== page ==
14. Pylkkänen, Elina & Smith, Nina, 2004. "The Impact of Family-Friendly Policies in Denmark and Sweden on Mothers' Career Interruptions Due to Childbirth," IZA Discussion Papers 1050, Institute for the Study of Labor (IZA).
    15. Andrea Bassanini & Danielle Venn, 2008. "The Impact of Labour Market Policies on Productivity in OECD Countries," International Productivity Monitor, Centre for the Study of Living Standards, vol. 17, pages 3-15, Fall.
    16. Ingvild Svendsen, 1999. "Female labour participation rates in Norway - trends and cycles," Discussion Papers 253, Statistics Norway, Research Department.
    17. Ruhm, Christopher J., 2000. "Parental leave and child health," Journal of Health Economics, Elsevier, vol. 19(6), pages 931-960, November.
    18. Stefan Bender & Annette Kohlmann & Stefan Lang, 2003. "Women, work, and motherhood: changing employment penalties for motherhood in West Germany after 1945 - a comparative analysis of cohorts born in 1934-1971," MPIDR Working Papers WP-2003-006, Max Planck Institute for Demographic Research, Rostock, Germany.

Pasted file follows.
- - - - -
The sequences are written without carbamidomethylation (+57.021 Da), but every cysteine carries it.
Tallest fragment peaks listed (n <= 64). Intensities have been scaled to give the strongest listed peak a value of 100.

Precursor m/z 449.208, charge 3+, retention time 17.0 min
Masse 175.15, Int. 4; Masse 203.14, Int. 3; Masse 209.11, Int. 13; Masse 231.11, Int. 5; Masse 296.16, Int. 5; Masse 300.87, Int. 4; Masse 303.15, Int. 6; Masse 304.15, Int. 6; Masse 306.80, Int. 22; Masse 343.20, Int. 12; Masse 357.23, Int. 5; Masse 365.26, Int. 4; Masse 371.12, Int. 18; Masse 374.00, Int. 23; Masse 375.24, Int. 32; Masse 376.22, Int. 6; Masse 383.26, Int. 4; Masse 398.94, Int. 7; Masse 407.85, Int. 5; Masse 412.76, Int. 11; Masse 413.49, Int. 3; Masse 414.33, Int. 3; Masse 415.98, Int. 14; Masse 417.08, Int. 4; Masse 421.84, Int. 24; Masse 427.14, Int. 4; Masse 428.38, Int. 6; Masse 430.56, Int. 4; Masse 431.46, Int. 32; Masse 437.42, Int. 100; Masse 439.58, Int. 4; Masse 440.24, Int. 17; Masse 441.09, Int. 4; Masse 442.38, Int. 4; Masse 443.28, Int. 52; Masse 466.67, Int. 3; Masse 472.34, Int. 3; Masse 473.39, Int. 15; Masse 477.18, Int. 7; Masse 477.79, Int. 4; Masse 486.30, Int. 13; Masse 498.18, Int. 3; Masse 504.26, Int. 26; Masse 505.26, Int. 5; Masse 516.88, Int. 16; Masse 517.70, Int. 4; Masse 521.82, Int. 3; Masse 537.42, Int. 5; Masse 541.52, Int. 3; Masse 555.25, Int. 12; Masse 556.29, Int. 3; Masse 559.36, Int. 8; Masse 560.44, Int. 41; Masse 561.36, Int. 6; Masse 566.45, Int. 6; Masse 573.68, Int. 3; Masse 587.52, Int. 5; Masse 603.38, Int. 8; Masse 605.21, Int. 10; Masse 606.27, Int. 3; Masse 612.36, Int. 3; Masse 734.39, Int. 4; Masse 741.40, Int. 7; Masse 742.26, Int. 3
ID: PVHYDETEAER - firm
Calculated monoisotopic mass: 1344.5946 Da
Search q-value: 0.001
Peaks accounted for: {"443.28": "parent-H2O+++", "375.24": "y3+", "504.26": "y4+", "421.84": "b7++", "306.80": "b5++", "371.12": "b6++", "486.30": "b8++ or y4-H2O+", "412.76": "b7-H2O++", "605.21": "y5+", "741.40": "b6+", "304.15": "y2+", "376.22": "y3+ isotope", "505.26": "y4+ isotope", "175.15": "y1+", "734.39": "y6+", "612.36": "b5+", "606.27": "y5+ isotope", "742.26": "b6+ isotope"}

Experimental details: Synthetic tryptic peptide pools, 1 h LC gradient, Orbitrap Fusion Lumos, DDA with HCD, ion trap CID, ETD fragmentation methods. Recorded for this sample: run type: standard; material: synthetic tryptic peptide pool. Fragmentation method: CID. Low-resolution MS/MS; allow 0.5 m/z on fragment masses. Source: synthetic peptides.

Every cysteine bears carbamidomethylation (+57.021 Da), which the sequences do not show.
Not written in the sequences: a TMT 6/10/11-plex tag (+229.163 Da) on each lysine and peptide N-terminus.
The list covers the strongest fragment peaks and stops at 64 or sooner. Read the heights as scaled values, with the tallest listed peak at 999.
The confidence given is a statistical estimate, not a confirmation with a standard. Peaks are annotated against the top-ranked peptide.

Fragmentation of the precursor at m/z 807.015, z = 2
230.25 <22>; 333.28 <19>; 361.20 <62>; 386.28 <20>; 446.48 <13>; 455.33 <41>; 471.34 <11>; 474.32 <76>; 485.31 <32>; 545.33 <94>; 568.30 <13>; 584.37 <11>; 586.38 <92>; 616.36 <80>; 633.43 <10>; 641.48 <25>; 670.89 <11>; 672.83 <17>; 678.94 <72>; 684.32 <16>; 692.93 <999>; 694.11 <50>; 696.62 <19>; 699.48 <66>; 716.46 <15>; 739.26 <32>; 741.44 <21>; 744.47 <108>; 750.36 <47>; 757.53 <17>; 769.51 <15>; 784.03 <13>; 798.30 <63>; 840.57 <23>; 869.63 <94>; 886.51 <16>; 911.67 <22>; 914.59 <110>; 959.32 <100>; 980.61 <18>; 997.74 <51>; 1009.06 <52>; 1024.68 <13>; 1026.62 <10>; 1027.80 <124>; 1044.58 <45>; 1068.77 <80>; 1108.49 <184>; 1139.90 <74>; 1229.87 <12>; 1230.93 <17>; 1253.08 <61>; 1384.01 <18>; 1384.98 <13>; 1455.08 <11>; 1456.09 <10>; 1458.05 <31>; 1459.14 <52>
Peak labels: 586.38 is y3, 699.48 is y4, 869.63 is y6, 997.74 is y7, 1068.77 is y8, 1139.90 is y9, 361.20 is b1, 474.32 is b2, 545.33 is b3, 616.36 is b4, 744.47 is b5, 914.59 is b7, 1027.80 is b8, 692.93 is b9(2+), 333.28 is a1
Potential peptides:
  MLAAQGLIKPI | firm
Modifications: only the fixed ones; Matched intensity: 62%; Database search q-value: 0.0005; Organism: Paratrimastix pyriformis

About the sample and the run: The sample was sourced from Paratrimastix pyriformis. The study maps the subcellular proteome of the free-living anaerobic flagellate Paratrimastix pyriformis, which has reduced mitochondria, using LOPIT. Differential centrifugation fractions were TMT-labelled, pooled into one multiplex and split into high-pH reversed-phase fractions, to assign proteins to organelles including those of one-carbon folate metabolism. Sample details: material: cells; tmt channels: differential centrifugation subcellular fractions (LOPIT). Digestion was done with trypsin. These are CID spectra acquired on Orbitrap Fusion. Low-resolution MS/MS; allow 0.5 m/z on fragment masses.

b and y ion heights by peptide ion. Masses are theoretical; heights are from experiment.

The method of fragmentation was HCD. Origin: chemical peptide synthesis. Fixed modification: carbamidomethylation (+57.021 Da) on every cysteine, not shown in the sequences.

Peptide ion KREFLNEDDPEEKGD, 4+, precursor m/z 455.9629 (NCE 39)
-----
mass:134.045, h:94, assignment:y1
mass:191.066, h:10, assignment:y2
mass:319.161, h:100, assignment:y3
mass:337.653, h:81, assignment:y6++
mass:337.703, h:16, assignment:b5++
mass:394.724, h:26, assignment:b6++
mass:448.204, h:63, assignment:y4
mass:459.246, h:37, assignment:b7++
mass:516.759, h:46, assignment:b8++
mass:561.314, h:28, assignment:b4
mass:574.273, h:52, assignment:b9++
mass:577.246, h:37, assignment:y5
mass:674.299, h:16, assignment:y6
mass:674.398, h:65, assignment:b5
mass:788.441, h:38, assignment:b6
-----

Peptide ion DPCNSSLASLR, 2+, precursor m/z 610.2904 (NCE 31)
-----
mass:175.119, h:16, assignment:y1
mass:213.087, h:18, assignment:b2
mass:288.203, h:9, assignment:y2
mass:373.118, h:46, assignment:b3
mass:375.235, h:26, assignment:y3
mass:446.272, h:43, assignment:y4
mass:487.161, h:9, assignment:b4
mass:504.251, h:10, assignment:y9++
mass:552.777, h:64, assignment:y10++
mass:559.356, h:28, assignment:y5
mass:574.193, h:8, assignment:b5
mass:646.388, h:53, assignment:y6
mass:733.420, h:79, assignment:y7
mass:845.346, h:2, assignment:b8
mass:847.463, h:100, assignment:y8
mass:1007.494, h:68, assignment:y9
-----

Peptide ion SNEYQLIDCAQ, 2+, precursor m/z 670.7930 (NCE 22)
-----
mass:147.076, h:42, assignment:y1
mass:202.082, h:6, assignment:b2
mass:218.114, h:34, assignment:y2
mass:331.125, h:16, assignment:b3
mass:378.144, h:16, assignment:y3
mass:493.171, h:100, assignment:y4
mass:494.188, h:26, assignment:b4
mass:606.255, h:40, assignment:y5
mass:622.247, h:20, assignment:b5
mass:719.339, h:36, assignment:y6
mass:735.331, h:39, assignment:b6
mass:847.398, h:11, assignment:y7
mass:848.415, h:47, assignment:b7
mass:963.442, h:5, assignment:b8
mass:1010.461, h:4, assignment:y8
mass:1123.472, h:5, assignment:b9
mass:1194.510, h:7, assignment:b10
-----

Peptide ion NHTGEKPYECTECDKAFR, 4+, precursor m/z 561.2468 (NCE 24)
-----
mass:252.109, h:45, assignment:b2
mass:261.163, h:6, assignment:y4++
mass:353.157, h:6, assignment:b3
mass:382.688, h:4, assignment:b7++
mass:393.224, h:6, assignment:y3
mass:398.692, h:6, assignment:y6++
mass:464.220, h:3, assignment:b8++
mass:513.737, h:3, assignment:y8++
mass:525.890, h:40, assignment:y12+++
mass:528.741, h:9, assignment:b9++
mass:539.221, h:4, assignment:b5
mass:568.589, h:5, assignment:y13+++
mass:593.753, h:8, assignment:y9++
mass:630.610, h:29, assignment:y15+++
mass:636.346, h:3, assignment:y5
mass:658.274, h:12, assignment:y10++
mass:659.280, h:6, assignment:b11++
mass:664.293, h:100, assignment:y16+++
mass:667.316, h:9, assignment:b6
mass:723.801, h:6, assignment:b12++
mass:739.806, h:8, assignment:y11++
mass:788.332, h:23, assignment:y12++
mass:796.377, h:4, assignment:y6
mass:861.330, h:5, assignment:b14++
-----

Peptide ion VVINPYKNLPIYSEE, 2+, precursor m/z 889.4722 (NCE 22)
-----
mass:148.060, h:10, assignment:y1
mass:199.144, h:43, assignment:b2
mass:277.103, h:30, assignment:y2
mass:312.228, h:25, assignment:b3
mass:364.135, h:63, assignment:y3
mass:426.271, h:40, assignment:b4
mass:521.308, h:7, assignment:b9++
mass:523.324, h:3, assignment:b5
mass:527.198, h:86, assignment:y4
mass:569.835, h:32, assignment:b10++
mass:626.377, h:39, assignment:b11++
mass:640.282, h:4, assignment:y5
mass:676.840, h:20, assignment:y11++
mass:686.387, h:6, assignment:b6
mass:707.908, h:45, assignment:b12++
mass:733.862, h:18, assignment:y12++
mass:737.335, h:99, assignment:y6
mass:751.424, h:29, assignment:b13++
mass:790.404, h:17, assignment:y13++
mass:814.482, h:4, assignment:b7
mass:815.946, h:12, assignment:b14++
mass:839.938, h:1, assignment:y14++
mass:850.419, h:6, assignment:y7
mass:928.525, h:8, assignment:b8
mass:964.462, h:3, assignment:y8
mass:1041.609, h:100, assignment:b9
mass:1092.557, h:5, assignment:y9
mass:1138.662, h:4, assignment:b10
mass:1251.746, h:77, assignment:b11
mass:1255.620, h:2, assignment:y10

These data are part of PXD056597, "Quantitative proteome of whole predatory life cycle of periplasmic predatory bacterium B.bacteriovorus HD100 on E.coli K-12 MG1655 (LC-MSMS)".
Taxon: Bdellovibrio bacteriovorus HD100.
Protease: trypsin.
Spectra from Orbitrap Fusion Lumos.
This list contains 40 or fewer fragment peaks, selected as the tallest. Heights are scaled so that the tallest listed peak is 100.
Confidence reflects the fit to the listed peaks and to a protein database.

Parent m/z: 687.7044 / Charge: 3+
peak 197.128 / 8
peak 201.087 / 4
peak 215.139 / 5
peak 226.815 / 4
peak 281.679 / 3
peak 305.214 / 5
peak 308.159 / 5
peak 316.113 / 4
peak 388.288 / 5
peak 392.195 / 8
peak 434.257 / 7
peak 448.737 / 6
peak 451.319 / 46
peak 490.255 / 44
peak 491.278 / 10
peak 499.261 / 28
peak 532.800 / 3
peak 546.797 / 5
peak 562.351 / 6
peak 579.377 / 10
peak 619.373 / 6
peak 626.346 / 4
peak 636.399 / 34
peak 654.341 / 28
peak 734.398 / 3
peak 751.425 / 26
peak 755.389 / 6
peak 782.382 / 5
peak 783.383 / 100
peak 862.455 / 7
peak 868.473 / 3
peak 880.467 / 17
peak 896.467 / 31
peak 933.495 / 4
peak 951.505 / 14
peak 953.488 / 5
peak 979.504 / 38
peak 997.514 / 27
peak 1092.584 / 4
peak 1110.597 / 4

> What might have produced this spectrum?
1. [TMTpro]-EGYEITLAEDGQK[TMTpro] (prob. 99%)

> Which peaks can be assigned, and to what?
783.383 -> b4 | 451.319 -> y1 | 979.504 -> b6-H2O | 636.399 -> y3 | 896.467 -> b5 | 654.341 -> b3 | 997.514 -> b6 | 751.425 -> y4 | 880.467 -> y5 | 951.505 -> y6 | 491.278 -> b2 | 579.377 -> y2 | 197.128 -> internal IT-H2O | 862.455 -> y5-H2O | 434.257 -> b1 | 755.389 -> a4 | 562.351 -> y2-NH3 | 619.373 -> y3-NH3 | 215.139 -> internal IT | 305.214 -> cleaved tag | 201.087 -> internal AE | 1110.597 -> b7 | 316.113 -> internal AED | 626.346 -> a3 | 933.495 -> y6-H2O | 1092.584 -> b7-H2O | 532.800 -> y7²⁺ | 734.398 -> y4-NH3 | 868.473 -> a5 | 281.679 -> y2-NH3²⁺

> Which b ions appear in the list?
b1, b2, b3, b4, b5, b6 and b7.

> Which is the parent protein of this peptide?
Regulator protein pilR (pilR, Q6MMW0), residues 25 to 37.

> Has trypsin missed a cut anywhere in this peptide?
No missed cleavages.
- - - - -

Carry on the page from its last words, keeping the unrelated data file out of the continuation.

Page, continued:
19. Adrienne ten Cate, 2003. "The Impact of Provincial Maternity and Parental Leave Policies on Employment Rates of Women with Young Children in Canada," Department of Economics Working Papers 2003-03, McMaster University.
    20. J.D. Vlasblom & J. Plantenga, 2010. "Career effects of taking up parental leave. Evidence from a Dutch University," Working Papers 10-14, Utrecht School of Economics.
    21. Chiara Pronzato, 2009. "Return to work after childbirth: does parental leave matter in Europe?," Review of Economics of the Household, Springer, vol. 7(4), pages 341-360, December.
    22. Adsera, Alicia, 2005. "Where Are the Babies? Labor Market Conditions and Fertility in Europe," IZA Discussion Papers 1576, Institute for the Study of Labor (IZA).

    More about this item

    Keywords